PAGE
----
Of course, the protests in Chile and Ecuador started well after Hong Kong, so it would be unwise to compare the totals directly. But even taking that into account, the disparity is still enormous; during the hottest moments of the Ecuador crisis (October 3–14), the New York Times ran six stories covering it, CNN three. This is in contrast to 33 and 38 articles on Hong Kong over the same time period. And since the beginning of the Chilean protests (October 14), while the Times has covered the event 14 times and CNN 22, the two news organizations ran 59 and 92 articles on Hong Kong, respectively.
Meanwhile, the Haitian protests have been raging for twice as long as Hong Kong, yet the coverage of the far more deadly repression on the Caribbean island has been minute in comparison, with Hong Kong receiving more than 50 times the total attention Haiti has.
However, the quantitative difference, while great, actually undersells the disparity of the coverage in a number of important ways. Firstly, many Ecuador and Chile stories were not focused on events in those countries but were merely “protests around the world” roundup articles, with barely a sentence or two about events (e.g., New York Times, 10/23/19; CNN, 11/3/19). In fact, CNN has run a total of only two stories (10/8/19, 10/13/19) focused mainly on the events in Ecuador. In contrast, the great majority of the Hong Kong stories were dedicated to events on the island city-state, and articles that merely mentioned the protests, such as CNN’s report (11/13/19) about the decline in the Asian stock market, were not included in the count towards the Hong Kong total. Meanwhile, almost half of CNN’s Haiti coverage (e.g., 2/16/19, 2/18/19) centered on US citizens affected in some way by the upheaval.
Demonstrators in Hong Kong are almost universally referred to as “pro-democracy protesters” (e.g. CNN, 8/30/19, 10/15/19; New York Times, 10/15/19, 11/21/19), whereas the protests rocking Chile were commonly denigrated as “riots” (e.g., CNN, 10/19/19) or “looting and arson” (New York Times, 10/19/19). Likewise, the violence of the Ecuadorian protestors was constantly emphasized (e.g., New York Times, 10/9/19; CNN, 10/8/19). The “wrath of labor and transport unions,” CNN (10/9/19) told us, was “unleashed” as “violent protests have raged” in Quito, and protestors held military members hostage.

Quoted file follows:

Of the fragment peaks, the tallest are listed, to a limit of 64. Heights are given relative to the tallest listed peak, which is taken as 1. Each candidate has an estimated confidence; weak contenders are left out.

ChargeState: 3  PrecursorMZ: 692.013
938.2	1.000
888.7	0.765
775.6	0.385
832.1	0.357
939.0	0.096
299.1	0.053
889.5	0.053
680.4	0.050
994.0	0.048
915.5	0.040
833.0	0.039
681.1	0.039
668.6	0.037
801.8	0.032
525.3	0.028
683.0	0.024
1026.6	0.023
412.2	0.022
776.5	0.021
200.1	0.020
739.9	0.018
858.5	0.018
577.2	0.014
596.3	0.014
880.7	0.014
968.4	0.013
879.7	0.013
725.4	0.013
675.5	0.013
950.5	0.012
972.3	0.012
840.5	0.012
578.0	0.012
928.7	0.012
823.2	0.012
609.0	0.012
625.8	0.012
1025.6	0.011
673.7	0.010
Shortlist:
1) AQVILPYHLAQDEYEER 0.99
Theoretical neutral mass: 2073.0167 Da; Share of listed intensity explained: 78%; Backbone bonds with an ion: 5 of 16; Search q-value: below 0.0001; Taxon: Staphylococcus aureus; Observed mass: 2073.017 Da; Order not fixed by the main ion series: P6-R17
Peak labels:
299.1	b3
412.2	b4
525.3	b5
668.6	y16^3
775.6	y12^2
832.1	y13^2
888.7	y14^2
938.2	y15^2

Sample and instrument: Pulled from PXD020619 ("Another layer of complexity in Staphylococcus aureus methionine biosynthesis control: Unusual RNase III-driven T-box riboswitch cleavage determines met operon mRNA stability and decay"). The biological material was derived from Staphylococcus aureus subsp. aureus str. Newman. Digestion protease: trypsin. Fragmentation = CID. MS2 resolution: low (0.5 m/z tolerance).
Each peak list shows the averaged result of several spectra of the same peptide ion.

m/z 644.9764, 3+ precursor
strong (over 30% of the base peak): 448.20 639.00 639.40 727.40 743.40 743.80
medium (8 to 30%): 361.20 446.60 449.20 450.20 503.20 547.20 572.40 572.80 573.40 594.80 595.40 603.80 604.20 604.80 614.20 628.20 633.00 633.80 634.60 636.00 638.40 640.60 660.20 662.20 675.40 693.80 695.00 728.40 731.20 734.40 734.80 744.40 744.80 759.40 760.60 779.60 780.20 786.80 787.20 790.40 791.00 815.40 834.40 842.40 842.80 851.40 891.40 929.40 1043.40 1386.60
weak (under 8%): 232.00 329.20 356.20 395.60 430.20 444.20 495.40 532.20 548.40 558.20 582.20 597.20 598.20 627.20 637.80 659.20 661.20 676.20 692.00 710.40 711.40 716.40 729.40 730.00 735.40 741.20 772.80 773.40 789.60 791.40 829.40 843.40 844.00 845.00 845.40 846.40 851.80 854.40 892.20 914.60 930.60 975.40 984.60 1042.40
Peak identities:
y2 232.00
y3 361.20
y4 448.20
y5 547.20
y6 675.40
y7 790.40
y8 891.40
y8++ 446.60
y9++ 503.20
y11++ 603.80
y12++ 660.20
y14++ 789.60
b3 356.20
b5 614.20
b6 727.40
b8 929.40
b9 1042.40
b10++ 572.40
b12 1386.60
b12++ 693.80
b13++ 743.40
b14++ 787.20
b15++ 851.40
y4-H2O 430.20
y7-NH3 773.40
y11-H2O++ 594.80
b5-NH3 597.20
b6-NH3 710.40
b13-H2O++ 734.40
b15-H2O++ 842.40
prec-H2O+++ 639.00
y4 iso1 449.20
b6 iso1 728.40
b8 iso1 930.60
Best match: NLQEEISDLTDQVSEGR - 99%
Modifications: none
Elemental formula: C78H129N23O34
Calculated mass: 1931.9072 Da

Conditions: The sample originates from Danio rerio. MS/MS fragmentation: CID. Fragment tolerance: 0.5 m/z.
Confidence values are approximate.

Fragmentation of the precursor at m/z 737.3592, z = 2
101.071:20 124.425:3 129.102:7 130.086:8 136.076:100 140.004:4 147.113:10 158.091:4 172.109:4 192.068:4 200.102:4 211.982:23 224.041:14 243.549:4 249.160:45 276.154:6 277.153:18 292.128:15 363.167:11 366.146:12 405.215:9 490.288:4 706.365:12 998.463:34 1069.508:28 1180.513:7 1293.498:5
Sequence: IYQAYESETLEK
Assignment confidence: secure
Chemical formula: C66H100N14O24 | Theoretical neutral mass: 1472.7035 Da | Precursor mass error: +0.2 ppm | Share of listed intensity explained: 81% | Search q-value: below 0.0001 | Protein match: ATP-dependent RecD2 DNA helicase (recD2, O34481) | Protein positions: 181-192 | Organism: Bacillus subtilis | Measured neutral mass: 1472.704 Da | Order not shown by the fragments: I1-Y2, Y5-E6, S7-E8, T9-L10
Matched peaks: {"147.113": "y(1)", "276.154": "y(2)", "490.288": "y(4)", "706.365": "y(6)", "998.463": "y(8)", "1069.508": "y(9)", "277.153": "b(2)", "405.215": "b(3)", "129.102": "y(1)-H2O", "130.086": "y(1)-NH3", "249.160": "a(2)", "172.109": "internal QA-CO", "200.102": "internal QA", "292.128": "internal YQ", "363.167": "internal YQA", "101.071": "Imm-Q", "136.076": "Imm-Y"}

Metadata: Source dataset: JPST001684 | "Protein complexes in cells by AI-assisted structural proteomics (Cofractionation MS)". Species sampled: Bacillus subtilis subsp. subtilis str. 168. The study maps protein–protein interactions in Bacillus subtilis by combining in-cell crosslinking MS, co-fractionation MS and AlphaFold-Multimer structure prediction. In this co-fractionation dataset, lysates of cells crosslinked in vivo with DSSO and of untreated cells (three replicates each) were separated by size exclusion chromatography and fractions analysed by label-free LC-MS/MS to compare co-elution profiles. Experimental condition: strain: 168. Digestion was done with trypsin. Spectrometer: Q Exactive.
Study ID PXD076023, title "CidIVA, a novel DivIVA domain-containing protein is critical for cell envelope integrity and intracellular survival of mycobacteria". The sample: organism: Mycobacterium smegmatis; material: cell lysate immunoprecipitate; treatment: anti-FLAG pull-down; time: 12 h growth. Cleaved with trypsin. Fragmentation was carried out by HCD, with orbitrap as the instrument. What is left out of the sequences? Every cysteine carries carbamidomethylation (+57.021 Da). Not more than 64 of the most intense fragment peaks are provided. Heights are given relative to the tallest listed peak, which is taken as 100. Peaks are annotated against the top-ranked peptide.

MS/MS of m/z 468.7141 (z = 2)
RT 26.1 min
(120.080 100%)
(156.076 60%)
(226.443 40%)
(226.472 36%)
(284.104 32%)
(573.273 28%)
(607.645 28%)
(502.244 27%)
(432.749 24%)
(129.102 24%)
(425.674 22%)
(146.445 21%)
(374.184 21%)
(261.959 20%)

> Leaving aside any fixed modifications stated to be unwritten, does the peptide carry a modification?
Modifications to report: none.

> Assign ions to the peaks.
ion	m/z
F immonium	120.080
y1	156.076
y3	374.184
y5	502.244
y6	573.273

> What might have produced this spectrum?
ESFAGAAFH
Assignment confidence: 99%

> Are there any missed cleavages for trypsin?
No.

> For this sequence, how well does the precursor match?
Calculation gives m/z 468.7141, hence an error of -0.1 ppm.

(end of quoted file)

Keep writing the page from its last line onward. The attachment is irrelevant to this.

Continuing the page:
This sort of language is rarely used with regards to the Hong Kong protesters, even when it is arguably more applicable. In addition to widespread property damage and the aforementioned bricking of a retiree, protestors recently doused another elderly man in flammable liquid and set fire to him on camera. He spent more than ten days in a coma.
The New York Times (11/17/19) used passive voice to describe protesters shooting an arrow through an officer’s leg: “A police officer was hit in his leg with an arrow” as “activists resisted” the police onslaught to “suppress them,” it told its readers. Times reporters also describe seeing the rebels producing “hundreds or thousands of bombs” they were going to use. Despite this, the paper continued to describe the militants as “pro-democracy activists.”
Perhaps most worryingly, CNN (11/17/19) shared an image of a homemade gas canister-sized bomb, not unlike the one used by Dzhokhar Tsarnaev at the Boston Marathon, except much larger. CNN also noted it received confirmation that protesters had already used these bombs against police. If, for instance, Black Lives Matter or Antifa had killed passers-by, shot police or created Tsarnaev-style bombs, would they be called “pro-democracy demonstrators,” as both CNN (11/22/19) and the New York Times (11/22/19) have continued to do for those in Hong Kong?
Corporate media has glossed over many of the more unseemly details of the Hong Kong protests to continue the simple narrative of lauding the “democracy-minded people of Hong Kong,” fighting for freedom against the repressive “Communist authority” of Beijing, as the New York Times editorial board (6/10/19) puts it.
The quantity of Hong Kong articles is inversely proportional to the diversity of opinion. The reality of the situation is much more nuanced, but this nuance is entirely lacking in the hundreds of articles sampled. Corporate media sing the same song on Hong Kong, presenting the situation in a lockstep single-mindedness that would impress any totalitarian propaganda system.
Research assistance: Matthew Kimball
Alan MacLeod @AlanRMacLeod is a member of the Glasgow University Media Group. His latest book, Propaganda in the Information Age: Still Manufacturing Consent, was published by Routledge in May 2019.